Analysis Finds Wide Wage Disparities Among Virginia College Grads
Washington, D.C. – Recent graduates of Virginia colleges who majored in nursing or business draw higher salaries in their first year out of college than their peers who earned degrees in history or English, according to an analysis of newly released data on the first year earnings of alumni. In some cases, those with an associate’s degree out-earn those with a bachelor’s.
The report analyzes data released to the public by the State Council on Higher Education in Virginia (SCHEV) on October 6. It compares the average first-year earnings of recent graduates of public and private two-year and four-year institutions across Virginia, and examines the wages of graduates from individual degree programs. The data is limited to graduates employed in Virginia.
The report is the result of a partnership between SCHEV and College Measures, a nonpartisan organization that provides data and analysis on higher education. College Measures is a joint venture of the American Institutes for Research (AIR) and the Matrix Knowledge Group. The study was funded by the Lumina Foundation.
The analysis is online, along with a user-friendly search tool that lets students and parents see a breakdown of salaries by college or major, at collegemeasures.org.
“This vital consumer information brings a new dimension to the process of deciding where to go to college, what major to pursue, and what is a realistic debt to incur in order to earn a degree,” said Mark Schneider, a vice president at AIR and president of College Measures, which also is working with Tennessee, Arkansas and other states to provide more information for making decisions about college.
Among the most popular bachelor degree programs, the average first-year wages for those who worked in the state was $36,067. Registered nursing generated the highest average wages at $48,959. The next six highest paying programs were all business degrees: finance majors averaged $42,131; accounting, $42,110; and business administration, $38,578. In comparison, political science graduates earned $31,184; history majors, $30,230; and English majors were paid $29,222 on average.
The data show substantial variations across programs, with average first-year earnings for some bachelor’s degree programs exceeding $60,000, while others are less than $30,000. For example, graduates from University of Richmond’s business administration program earned between $2,500 and $19,000 more than graduates in the same program from other universities.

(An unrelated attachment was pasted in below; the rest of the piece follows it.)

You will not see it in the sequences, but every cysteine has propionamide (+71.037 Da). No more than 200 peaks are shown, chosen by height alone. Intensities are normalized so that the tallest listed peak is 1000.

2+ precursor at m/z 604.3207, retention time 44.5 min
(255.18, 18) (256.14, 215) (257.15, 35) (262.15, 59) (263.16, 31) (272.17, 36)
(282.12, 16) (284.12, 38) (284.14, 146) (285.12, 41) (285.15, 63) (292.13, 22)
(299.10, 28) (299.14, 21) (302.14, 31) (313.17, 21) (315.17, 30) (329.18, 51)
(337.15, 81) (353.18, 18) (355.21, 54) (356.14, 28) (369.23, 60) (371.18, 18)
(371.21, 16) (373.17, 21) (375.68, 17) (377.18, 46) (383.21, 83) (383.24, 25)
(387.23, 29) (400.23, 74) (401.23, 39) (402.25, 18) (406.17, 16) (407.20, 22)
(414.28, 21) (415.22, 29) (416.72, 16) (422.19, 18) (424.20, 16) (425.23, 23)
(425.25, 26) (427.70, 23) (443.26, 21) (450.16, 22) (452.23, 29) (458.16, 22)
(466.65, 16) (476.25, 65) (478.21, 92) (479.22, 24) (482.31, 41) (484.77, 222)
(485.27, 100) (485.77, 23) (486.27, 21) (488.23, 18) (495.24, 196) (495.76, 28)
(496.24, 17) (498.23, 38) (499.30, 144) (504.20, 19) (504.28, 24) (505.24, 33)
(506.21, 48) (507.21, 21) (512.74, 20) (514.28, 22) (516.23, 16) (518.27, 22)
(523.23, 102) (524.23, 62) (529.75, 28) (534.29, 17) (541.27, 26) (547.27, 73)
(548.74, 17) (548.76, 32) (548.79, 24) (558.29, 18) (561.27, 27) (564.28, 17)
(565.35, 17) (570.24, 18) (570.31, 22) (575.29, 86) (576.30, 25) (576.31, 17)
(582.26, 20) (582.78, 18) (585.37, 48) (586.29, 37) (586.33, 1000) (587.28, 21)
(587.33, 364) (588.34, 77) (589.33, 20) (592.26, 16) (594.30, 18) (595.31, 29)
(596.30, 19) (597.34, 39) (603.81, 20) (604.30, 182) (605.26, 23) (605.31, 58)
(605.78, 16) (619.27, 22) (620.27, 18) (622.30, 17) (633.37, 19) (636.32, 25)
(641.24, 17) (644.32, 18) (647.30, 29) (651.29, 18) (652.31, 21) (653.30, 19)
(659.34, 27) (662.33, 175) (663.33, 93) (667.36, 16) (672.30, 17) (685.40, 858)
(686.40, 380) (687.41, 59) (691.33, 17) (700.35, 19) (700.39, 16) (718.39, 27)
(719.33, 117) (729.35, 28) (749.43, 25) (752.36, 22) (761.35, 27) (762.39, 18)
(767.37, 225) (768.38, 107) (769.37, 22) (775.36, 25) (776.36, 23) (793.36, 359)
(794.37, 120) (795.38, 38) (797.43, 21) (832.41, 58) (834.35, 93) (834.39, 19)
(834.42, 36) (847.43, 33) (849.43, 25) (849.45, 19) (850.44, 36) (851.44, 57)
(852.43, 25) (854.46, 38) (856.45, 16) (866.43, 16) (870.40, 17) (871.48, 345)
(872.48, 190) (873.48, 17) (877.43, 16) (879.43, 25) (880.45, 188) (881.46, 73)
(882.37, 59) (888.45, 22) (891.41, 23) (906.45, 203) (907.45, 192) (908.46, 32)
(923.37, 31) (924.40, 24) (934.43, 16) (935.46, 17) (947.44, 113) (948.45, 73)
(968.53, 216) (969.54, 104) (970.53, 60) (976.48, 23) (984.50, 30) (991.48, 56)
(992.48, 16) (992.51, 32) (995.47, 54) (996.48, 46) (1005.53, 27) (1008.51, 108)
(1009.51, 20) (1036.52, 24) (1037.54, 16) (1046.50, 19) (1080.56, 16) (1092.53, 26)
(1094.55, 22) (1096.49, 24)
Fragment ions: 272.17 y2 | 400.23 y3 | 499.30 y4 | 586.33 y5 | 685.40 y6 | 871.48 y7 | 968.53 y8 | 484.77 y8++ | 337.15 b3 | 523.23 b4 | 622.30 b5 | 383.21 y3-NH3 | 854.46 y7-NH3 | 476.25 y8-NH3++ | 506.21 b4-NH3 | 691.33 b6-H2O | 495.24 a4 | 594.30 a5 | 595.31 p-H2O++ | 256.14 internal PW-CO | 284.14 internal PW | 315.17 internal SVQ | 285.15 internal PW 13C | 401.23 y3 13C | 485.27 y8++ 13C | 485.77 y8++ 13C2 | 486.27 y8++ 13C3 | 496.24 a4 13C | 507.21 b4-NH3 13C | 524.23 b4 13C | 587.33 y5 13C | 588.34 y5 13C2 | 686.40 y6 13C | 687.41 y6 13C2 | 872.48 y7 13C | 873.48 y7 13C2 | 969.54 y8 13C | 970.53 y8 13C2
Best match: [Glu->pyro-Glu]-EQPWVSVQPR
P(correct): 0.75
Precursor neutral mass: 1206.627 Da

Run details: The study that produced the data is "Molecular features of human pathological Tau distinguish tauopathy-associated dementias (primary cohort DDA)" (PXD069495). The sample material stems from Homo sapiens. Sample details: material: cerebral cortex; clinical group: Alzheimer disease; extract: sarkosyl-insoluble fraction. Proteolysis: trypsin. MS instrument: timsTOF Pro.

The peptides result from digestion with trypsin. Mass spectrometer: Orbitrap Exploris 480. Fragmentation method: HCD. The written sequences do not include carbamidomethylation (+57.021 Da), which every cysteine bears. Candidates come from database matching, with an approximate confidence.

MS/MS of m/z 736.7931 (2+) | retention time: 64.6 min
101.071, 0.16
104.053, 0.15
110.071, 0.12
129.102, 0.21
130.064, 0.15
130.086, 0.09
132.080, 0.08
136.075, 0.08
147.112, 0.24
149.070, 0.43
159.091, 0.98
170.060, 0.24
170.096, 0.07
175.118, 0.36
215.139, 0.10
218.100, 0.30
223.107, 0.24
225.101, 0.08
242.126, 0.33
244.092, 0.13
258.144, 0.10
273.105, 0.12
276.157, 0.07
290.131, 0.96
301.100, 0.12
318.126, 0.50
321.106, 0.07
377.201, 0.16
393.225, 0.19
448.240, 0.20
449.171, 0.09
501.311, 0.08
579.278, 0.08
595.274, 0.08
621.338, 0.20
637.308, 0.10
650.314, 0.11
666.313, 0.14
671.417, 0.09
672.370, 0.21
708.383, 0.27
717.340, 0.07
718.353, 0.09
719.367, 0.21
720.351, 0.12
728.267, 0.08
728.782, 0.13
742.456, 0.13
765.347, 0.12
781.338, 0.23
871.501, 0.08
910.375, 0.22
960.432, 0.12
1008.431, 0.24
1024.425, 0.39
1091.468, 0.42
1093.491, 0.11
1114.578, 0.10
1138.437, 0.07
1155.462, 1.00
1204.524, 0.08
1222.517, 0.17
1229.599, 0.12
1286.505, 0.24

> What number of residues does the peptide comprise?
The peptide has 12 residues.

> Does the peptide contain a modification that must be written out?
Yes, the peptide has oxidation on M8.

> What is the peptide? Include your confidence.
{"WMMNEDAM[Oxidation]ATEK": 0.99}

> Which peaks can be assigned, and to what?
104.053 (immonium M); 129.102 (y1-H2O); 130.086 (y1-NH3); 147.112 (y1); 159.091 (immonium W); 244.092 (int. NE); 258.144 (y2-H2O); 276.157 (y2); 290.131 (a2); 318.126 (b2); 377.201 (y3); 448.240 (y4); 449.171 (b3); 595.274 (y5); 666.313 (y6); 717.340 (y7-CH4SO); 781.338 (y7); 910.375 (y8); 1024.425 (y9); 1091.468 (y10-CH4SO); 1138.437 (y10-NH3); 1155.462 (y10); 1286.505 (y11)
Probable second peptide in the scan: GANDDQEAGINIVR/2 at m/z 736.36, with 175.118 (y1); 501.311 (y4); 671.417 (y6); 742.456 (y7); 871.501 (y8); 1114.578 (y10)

The findings also show:
- Of the most popular courses of study, recipients of four-year nursing degrees earned the most in average first-year of wages – $48,959. Those with biology degrees earned the least, at $27,893. Those with two-year nursing degrees averaged $45,342.
- Graduates of occupational/technical associate’s degree programs, with an average salary of just under $39,000, out-earned not only nonoccupational associate’s degree graduates by about $5,800, but also out-earned bachelor’s degree graduates by almost $2,500.
- Graduates of occupational/technical associate’s degree programs, with an average salary of just under $40,000, out-earned not only nonoccupational associate’s degree graduates – by about $6,000 – but also bachelor’s degree graduates by almost $2,500 statewide.
- At the bachelor’s degree level, the highest-earning graduates came from two career-oriented programs at the University of Richmond, where those who majored in information sciences and in human resources management averaged more than $69,000 per year. Meanwhile, graduates from sixteen programs across Virginia – most of them liberal arts programs, such as philosophy or fine arts – earned on average less than $24,000.
- Among many community colleges, the earnings of graduates with an occupational and technical associate’s degree could be $10,000 more than those with a non-occupational associate’s degree.
In Virginia, bachelor’s degree holders earn on average 67 percent more than high school graduates, and 40 percent more than those who have some postsecondary education but no degree, both of which are slightly higher than the national averages.
The study links student records with unemployment insurance wage data. It focuses on the first-year earnings of students who graduated from a Virginia institution from 2006-2010. The authors stressed that these are initial wages, which may not indicate long-term earning potential, and that only include graduates in the workforce who are employed in Virginia.
The following chart shows the average first-year earnings of a bachelor’s degree recipient from each of Virginia’s public and private colleges and university. It is based on information available on the College Measures website and is an example of the kinds of comparisons that can be done.
Established in 1946, with headquarters in Washington, D.C., the American Institutes for Research (AIR) is a nonpartisan, not-for-profit organization that conducts behavioral and social science research and delivers technical assistance both domestically and internationally in the areas of health, education and workforce productivity. For more information, visit www.air.org.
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